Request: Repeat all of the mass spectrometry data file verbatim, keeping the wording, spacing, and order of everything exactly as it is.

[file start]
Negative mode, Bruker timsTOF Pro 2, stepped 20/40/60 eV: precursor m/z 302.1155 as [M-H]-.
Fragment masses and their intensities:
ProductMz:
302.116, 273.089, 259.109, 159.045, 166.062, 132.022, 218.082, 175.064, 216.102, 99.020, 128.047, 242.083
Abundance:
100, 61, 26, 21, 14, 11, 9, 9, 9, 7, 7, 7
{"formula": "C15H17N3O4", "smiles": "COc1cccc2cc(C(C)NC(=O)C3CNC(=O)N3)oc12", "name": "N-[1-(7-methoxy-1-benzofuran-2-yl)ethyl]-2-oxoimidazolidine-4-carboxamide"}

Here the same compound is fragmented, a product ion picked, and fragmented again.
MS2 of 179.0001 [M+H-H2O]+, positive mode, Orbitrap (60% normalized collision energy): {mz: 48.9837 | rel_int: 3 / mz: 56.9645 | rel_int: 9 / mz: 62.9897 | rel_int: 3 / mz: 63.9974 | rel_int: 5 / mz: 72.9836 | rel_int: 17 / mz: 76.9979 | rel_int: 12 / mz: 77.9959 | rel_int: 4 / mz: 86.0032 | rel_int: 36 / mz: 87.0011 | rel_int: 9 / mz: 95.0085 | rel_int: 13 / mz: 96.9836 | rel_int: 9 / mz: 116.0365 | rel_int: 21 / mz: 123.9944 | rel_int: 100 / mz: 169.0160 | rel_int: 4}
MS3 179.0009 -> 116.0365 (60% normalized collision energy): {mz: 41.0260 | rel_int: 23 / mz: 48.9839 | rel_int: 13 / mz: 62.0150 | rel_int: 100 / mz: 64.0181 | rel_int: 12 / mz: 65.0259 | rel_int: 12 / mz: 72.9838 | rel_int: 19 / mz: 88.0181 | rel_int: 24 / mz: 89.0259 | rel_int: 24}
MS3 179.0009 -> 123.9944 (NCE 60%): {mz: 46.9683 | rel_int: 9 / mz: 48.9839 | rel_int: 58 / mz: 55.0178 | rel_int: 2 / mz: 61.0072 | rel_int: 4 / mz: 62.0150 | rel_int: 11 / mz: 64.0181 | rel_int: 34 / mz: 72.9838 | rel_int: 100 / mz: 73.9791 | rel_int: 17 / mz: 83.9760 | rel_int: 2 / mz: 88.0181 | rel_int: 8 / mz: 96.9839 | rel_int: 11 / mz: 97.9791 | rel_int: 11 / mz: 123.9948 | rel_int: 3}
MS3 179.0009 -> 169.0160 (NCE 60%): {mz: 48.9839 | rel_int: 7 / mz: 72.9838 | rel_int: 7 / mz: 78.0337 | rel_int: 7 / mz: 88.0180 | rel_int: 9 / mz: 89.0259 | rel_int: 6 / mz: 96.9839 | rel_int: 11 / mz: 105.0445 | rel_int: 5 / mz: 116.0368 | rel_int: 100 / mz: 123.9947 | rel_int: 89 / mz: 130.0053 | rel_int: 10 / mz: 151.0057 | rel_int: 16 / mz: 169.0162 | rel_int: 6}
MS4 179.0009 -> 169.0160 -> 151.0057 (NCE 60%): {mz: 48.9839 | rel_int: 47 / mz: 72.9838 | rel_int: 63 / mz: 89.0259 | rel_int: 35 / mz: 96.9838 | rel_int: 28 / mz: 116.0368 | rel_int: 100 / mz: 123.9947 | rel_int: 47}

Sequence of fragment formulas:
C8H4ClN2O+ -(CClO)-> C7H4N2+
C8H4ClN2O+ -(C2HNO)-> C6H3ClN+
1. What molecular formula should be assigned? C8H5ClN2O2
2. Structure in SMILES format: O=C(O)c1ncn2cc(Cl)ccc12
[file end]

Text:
Negative mode, Bruker timsTOF Pro 2, stepped 20/40/60 eV: precursor m/z 302.1155 as [M-H]-.
Fragment masses and their intensities:
ProductMz:
302.116, 273.089, 259.109, 159.045, 166.062, 132.022, 218.082, 175.064, 216.102, 99.020, 128.047, 242.083
Abundance:
100, 61, 26, 21, 14, 11, 9, 9, 9, 7, 7, 7
{"formula": "C15H17N3O4", "smiles": "COc1cccc2cc(C(C)NC(=O)C3CNC(=O)N3)oc12", "name": "N-[1-(7-methoxy-1-benzofuran-2-yl)ethyl]-2-oxoimidazolidine-4-carboxamide"}

Here the same compound is fragmented, a product ion picked, and fragmented again.
MS2 of 179.0001 [M+H-H2O]+, positive mode, Orbitrap (60% normalized collision energy): {mz: 48.9837 | rel_int: 3 / mz: 56.9645 | rel_int: 9 / mz: 62.9897 | rel_int: 3 / mz: 63.9974 | rel_int: 5 / mz: 72.9836 | rel_int: 17 / mz: 76.9979 | rel_int: 12 / mz: 77.9959 | rel_int: 4 / mz: 86.0032 | rel_int: 36 / mz: 87.0011 | rel_int: 9 / mz: 95.0085 | rel_int: 13 / mz: 96.9836 | rel_int: 9 / mz: 116.0365 | rel_int: 21 / mz: 123.9944 | rel_int: 100 / mz: 169.0160 | rel_int: 4}
MS3 179.0009 -> 116.0365 (60% normalized collision energy): {mz: 41.0260 | rel_int: 23 / mz: 48.9839 | rel_int: 13 / mz: 62.0150 | rel_int: 100 / mz: 64.0181 | rel_int: 12 / mz: 65.0259 | rel_int: 12 / mz: 72.9838 | rel_int: 19 / mz: 88.0181 | rel_int: 24 / mz: 89.0259 | rel_int: 24}
MS3 179.0009 -> 123.9944 (NCE 60%): {mz: 46.9683 | rel_int: 9 / mz: 48.9839 | rel_int: 58 / mz: 55.0178 | rel_int: 2 / mz: 61.0072 | rel_int: 4 / mz: 62.0150 | rel_int: 11 / mz: 64.0181 | rel_int: 34 / mz: 72.9838 | rel_int: 100 / mz: 73.9791 | rel_int: 17 / mz: 83.9760 | rel_int: 2 / mz: 88.0181 | rel_int: 8 / mz: 96.9839 | rel_int: 11 / mz: 97.9791 | rel_int: 11 / mz: 123.9948 | rel_int: 3}
MS3 179.0009 -> 169.0160 (NCE 60%): {mz: 48.9839 | rel_int: 7 / mz: 72.9838 | rel_int: 7 / mz: 78.0337 | rel_int: 7 / mz: 88.0180 | rel_int: 9 / mz: 89.0259 | rel_int: 6 / mz: 96.9839 | rel_int: 11 / mz: 105.0445 | rel_int: 5 / mz: 116.0368 | rel_int: 100 / mz: 123.9947 | rel_int: 89 / mz: 130.0053 | rel_int: 10 / mz: 151.0057 | rel_int: 16 / mz: 169.0162 | rel_int: 6}
MS4 179.0009 -> 169.0160 -> 151.0057 (NCE 60%): {mz: 48.9839 | rel_int: 47 / mz: 72.9838 | rel_int: 63 / mz: 89.0259 | rel_int: 35 / mz: 96.9838 | rel_int: 28 / mz: 116.0368 | rel_int: 100 / mz: 123.9947 | rel_int: 47}

Sequence of fragment formulas:
C8H4ClN2O+ -(CClO)-> C7H4N2+
C8H4ClN2O+ -(C2HNO)-> C6H3ClN+
1. What molecular formula should be assigned? C8H5ClN2O2
2. Structure in SMILES format: O=C(O)c1ncn2cc(Cl)ccc12